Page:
Scraping the bottom of a broken barrel
We have had cuts in both public and private sector pay. The problem is that too few people ask the fundamental question – why is it that after all the cuts of past, we still are where we are? By Michael Taft.
It’s open season on the Croke Park Agreement and on public sector workers in particular. Croke Park should be scrapped, torn-up, renegotiated, whatever – just cut wages. Some of the arguments are Pythonesque. Dr Eddie Molloy, in particular, tries to co-opt Jim Larkin into his proposals to cut workers’ wages (here and here). I suppose now we’ll get someone co-opting William Martin Murphy into the argument for raising the corporate income tax.
Dr Eddie claims the Government should plead inability to pay, citing deterioration in the economy and public finances that were not foreseen at the time the agreement was made. Strangely, he fails to connect the dots – or even admit there are dots to connect:
· Pension levy · Budget 2010 pay cut · reduction of public sector employment · real pay cuts under the Croke Park Agreement (after inflation) · economic and fiscal deterioration
We’ve had pay cuts, we’ve had downsizing and we are still in a mess. One might expect a consultant to go back and see if there is some connection, a cause and effect, and ask that most fundamental question - Is what we’re doing producing the effect we desire? Instead, Dr Eddie, seeing the tired old horse stumbling to the ground, demands that we whip harder.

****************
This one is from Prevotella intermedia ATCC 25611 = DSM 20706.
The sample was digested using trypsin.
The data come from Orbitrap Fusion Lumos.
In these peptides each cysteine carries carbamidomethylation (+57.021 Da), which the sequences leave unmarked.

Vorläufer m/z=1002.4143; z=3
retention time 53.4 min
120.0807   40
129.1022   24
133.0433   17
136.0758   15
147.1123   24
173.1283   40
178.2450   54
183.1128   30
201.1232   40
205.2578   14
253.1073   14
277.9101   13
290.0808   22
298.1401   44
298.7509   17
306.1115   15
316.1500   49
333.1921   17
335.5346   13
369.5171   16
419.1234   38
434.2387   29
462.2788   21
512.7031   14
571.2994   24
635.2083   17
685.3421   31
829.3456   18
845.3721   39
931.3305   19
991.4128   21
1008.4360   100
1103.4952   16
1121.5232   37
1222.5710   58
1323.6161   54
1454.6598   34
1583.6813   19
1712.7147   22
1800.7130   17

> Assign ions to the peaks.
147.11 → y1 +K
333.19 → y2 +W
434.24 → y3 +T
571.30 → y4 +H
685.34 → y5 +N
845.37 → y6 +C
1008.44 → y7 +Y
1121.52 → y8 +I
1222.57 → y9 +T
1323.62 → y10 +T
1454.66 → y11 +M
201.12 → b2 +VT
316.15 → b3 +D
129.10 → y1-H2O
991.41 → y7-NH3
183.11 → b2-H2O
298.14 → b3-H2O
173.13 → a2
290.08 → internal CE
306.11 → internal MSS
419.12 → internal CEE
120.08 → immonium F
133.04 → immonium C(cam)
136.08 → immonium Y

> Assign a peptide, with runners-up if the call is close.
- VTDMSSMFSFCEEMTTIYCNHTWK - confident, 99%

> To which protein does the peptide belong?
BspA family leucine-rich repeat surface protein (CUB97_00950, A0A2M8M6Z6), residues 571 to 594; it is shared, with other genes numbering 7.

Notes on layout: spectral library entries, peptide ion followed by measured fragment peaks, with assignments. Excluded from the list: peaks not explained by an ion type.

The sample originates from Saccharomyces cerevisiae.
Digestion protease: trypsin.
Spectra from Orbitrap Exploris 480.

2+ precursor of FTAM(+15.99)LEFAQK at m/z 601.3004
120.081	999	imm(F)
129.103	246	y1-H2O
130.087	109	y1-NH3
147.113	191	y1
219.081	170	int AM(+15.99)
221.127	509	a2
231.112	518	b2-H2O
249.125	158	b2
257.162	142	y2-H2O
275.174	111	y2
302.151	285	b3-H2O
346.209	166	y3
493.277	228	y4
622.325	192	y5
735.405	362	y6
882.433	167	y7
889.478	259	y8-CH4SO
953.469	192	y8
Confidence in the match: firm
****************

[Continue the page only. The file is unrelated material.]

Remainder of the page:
If Dr Eddie can’t or won’t ask those fundamental questions, we can. His contention that economic deterioration is making things harder is correct. What would happen if we cut public sector pay by, let’s say, €1 billion (a 7% across the board cut)?
The impact on the domestic economy would be considerable. In the first year alone, over half a billion euro would be wiped out. Over the three year period, nearly €2 billion would be wiped out. It is noteworthy that Dr Eddie, when describing the deteriorating situation, points out that:
“ ...growth projections for the economy have not materialised…”
Yet, he proposes a policy that will ensure that growth will fall even further. Why would he do that? This is a classic example of proposing a course of action without thinking through the impact.
I’m sure Dr Eddie would support proposals to increase employment. After all, rising employment means more tax revenue, lower unemployment costs, and greater economic activity. However, according to the ESRI, there will be private sector job losses if public sector wages are cut. Keeping with the proposal to cut €1 billion in wages, they estimate that up to 4,000 jobs will be lost by 2015 – but we should remember that this estimate comes from 2010, against a background of projected growth. Given the deteriorating situation since then, we could expect this job loss figure to be higher. Again, why would Dr Eddie propose a policy that will cut more jobs out of the economy?
How many businesses will go out of business arising from a public sector pay cut? This is difficult to quantify. But we can measure the impact on consumer spending.
In 2013, €734 million in consumer spending will be lost by a cut in public sector wages. This rises to nearly a billion euro by 2015. Over the three years, €2.5 billion will cut out of consumer spending. This means fewer sales, and less turnover and revenue for business. How many will go under? Dr Eddie doesn’t refer to this, even though it is obvious that if you cut people’s disposable income, there will be a drop in consumer spending – especially with so many households grappling with debt.